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for Farmers and Shipping


A programme of fairy songs and dances
The Norris Stanley Sextet
Eveline Stevenson (soprano)
Harry Porter (tenor)


Tenor: Harry Porter


. ' In Rockingham -Forest'
W. Oakley


Unknown: W. Oakley


An Oratorio by Edward Elgar
Part 1 at 8.0 ; Part 2 at 8.55
The Three Choirs Festival from Gloucester Cathedral
Astra Desmond (contralto)
Heddle Nash (tenor)
Harold Williams (bass)
Chorus supplied from Gloucester, Hereford, and Worcester Cathedrals
The London Symphony Orchestra
Leader, W. H. Reed
Conducted by Herbert W. Sumsion
Elgar's first success as a composer owed much to the influence of two great German musicians — Hans Richter and Richard Strauss. The former was responsible for introducing to the British public the ' Enigma ' variations and The Dream of Gerontius at Manchester, where he conducted the Halle Orchestra. The Dream of Gerontius was first performed at the Birmingham Festival on October 3, 1900, but unfortunately the work did hot make a good impression. It has been suggested that the chorus was tired and had been overworked that year, and that, although Richter believed in the music, he did not really understand its true spirit.
Be this as it may, it was not until
Gerontius was . given in 1902 at Dusseldorf, when Richard Strauss made his famous speech concerning the genius of his British contempojrary, that it was proclaimed as a masterpiece and fresh interest in the work was created in Britain. Later on in the same year, Gerontius was revived at the Worcester Festival with Elgar conducting and John Coates for the first time in the title role. The success of this performance reSulted in further performances at Sheffield and various other festivals.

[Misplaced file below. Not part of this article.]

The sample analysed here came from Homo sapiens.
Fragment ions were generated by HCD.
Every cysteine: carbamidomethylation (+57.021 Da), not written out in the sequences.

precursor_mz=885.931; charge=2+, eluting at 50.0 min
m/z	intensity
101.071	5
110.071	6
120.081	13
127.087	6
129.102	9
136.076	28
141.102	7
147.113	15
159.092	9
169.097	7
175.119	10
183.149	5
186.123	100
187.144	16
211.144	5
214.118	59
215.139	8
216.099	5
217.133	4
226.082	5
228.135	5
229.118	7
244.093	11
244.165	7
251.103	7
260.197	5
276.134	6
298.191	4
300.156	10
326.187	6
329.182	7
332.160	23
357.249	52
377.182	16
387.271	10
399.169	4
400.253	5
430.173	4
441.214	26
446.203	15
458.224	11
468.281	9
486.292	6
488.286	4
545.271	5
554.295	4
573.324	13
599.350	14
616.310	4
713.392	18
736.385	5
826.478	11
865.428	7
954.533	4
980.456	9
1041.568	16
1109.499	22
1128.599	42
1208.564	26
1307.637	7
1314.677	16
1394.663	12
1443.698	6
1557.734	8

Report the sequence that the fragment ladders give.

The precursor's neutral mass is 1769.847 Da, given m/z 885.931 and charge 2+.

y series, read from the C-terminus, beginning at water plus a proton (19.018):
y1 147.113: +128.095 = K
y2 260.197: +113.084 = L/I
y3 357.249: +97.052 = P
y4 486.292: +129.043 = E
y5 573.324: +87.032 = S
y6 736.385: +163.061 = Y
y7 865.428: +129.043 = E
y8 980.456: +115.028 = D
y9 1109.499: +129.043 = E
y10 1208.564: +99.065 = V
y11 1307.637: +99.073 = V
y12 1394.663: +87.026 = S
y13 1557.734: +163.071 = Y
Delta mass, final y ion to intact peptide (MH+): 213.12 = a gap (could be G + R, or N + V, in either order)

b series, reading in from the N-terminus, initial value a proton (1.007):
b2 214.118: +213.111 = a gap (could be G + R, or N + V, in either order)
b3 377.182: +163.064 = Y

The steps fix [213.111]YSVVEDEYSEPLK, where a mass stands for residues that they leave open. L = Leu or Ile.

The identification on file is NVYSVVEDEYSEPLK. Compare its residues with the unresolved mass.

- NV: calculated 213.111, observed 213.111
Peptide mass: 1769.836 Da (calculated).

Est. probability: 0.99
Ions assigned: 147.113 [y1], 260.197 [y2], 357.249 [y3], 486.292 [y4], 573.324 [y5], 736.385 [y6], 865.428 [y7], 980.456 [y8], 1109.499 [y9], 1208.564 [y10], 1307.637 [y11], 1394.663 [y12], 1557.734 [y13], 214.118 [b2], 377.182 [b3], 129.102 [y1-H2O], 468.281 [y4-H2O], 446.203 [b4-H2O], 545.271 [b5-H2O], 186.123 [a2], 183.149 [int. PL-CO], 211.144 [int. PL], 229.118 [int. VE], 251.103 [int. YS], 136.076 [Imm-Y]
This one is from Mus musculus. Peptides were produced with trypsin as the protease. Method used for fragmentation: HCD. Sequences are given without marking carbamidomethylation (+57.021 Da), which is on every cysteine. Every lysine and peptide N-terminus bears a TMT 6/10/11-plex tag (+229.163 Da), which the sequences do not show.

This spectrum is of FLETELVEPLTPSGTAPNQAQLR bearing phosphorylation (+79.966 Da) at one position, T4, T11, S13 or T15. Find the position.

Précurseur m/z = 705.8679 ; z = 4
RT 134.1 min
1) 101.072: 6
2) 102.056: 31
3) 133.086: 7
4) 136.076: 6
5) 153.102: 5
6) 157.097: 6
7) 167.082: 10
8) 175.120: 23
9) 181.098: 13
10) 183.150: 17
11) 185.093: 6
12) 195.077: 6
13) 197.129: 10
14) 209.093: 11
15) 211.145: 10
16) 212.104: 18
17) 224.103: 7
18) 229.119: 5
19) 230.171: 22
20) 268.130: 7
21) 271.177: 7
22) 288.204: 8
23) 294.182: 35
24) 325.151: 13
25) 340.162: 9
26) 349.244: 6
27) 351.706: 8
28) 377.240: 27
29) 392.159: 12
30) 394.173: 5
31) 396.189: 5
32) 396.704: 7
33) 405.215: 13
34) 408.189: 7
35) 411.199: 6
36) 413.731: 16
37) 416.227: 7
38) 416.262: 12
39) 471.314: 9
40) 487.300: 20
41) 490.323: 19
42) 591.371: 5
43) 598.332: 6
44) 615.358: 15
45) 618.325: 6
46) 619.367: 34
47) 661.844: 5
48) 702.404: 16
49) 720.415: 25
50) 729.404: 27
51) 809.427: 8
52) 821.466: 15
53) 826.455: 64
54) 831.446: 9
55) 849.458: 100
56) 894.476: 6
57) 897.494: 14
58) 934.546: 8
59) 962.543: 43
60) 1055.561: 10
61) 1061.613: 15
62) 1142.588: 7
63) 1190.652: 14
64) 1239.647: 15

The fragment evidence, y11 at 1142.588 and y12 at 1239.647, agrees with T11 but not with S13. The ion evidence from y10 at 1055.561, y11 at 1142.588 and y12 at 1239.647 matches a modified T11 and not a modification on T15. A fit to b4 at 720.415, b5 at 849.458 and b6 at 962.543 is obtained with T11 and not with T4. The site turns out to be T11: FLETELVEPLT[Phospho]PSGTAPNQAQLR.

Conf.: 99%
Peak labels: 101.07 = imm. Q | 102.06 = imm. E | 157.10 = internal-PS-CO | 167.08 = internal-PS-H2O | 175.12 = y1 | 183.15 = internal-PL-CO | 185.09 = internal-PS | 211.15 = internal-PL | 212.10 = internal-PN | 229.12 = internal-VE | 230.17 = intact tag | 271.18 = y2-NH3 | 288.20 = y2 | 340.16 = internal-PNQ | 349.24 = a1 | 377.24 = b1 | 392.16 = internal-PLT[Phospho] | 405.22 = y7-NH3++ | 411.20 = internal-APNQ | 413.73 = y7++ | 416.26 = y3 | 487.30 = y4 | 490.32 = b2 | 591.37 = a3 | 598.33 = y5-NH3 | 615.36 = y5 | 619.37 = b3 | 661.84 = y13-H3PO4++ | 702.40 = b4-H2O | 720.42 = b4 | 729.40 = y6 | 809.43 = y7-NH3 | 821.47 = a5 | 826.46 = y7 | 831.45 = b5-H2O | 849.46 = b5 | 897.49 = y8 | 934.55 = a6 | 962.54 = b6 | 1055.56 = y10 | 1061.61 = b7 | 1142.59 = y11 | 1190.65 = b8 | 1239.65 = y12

A reminiscent article on the Three Choirs Festival, by 7. H. Elliot , will be found on page 11.


Tenor: Heddle Nash
Bass: Harold Williams
Conducted By: Herbert W. Sumsion
Musicians: Hans Richter
Musicians: Richard Strauss.
Unknown: Richard Strauss
Unknown: John Coates
Unknown: H. Elliot


including Weather Forecast

About this project

This site contains the BBC listings information which the BBC printed in Radio Times between 1923 and 2009. You can search the site for BBC programmes, people, dates and Radio Times editions.

We hope it helps you find information about that long forgotten BBC programme, research a particular person or browse your own involvement with the BBC.

Through the listings, you will also be able to use the Genome search function to find thousands of radio and TV programmes that are already available to view or listen to on the BBC website.

There are more than 5 million programme listings in Genome. This is a historical record of the planned output and the BBC services of any given time. It should be viewed in this context and with the understanding that it reflects the attitudes and standards of its time - not those of today.

To read scans of the Radio Times magazines from the 1920s, 30s, 40s and 50s, you can navigate by issue.

Welcome to BBC Genome

Genome is a digitised version of the Radio Times from 1923 to 2009 and is made available for internal research purposes only. You will need to obtain the relevant third party permissions for any use, including use in programmes, online etc.

This internal version of Genome, which includes all the magazine covers, images and articles as well as the programme listings from the Radio Times, is different to the version of BBC Genome that is available externally/to the public. It is only available inside the BBC network.

Your use of this version of Genome is covered by the BBC Acceptable Use of Information Systems Policy and these terms.

BBC Guidance

This historical record contains material which some might find offensive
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